Go ahead and judge conservatives poorly. I certainly do, I'm not ashamed of it, and in spite of any protests to the contrary, the way they judge liberals like me and people well to my left, whom they usually perceive as indistinguishable from me, thunders so loudly that nobody with liberal beliefs could possibly hear anything else. There is no doubt in my mind that being a conservative in today's political climate says something deeply unflattering about a person's moral character, and I have no doubt that the vast majority of them believe the same about anybody who isn't a conservative. But to say that the moral depravity of their beliefs is anything even close to as egregious as committing acts of moral depravity: thievery, abuse, fraud, is ridiculous. There are so many variables that constitute the makeup of a person's moral character, so many mitigating reasons everybody behaves the way they do, so many potential paths to redemption and so many ways to morally fail, that the flaws of a person's beliefs have to be the most forgivable of mortal sins. Poisonous beliefs may be a gateway of entitlement that allows people to commit egregious acts, but until any person him or herself crosses the line into committing acts so egregious, nobody should be considered as culpable as the offender. Let he or she who is without sin cast the first stone, we have all, in our various ways, been guilty of excusing people who poison the well of human behavior.

I was very sick last week, so I spent it binge-watching an old favorite TV show, Parks and Recreation. The reason to bring it up is not to advocate for it as something immortal, though it was easily one of the best things on TV when it was on, but the true miracle of the show was that at the show's center was a friendship of mutual esteem and respect between Leslie Knope, a mid-century idealistic and optimistic American liberal who believes that government exists to solve problems, and her boss, Ron Swanson, a deeply pessimistic 90's libertarian who believes that his role is to minimize the damage government can do. The typical Parks and Rec plot involves Leslie coming up with a solution that is ridiculous, as Ron inevitably says it will be, which then results in a chastened Leslie incorporating Ron's realism into a solution that works. To see this on television in the early 2010s, when the country receded into unprecedently unbreakable party lines was a kind of miracle, and a kind of prayer that we all can cross these unbreakable lines in our own lives.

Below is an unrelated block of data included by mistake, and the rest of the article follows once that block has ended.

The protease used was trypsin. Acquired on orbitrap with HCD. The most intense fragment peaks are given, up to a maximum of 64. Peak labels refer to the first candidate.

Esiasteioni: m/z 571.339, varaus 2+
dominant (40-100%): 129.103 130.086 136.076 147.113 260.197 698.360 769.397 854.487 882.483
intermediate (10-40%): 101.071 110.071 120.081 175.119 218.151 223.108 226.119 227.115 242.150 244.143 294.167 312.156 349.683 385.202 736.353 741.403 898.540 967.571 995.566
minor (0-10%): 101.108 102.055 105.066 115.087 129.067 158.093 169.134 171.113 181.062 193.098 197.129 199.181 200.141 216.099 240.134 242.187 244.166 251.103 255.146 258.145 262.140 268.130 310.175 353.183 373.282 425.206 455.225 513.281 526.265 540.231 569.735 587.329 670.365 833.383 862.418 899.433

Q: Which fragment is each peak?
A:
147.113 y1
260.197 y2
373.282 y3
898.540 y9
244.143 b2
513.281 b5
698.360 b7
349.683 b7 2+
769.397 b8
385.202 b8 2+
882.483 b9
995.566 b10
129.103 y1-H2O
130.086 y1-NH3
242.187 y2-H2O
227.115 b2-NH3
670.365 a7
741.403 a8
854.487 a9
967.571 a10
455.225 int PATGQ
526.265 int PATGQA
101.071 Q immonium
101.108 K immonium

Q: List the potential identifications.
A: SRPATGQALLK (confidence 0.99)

(why art is political and why it isn't - the point of consuming art is precisely because politics will not give us what we want - )

I'm a personal believer that the key to the world being a livable place is to adjust your expectations accordingly, because the only place where it's relatively safe to demand infinite expectations is art, and there only for the audience, not the creator. We live in an era when the solutions to our problems are, in fact, the problems. When everyone's truth is equally valid, how then do we prove the truth? We could, of course, make alternative facts illegal to share, and set a government standard, but what then happens if a potential authoritarian comes along who realizes he can increase his power exponentially if he makes only alternative facts legal ones - some would say this is Trump's aim. Even if it is, I doubt he has the competence to do anything like that, but a smarter person reading Trump's playbook, say, an American Putin, could do so very well, and many people say that that's precisely what Putin has done in Russia.

It really is extraordinary that, on the one hand, we live in this incredibly science and data based era, and because everything now has to be scientifically backed by data, there are a lot of assumptions, important assumptions that used keep the world afloat, that people refuse to take for granted. A traditional news source is unbiased? Show me the proof. A vaccine doesn't cause a disease? Show me the proof. And yet, even when you show them the proof, they show you proof they think as as real as your proof. Daniel Patrick Moynihan, the Senator from New York and the intellectual incarnation of the American center, used to say that 'people are entitled to their own opinions, but not their own facts.' And yet, the more facts we have at our disposal, the more facts people fabricate.

(politics vs. technology)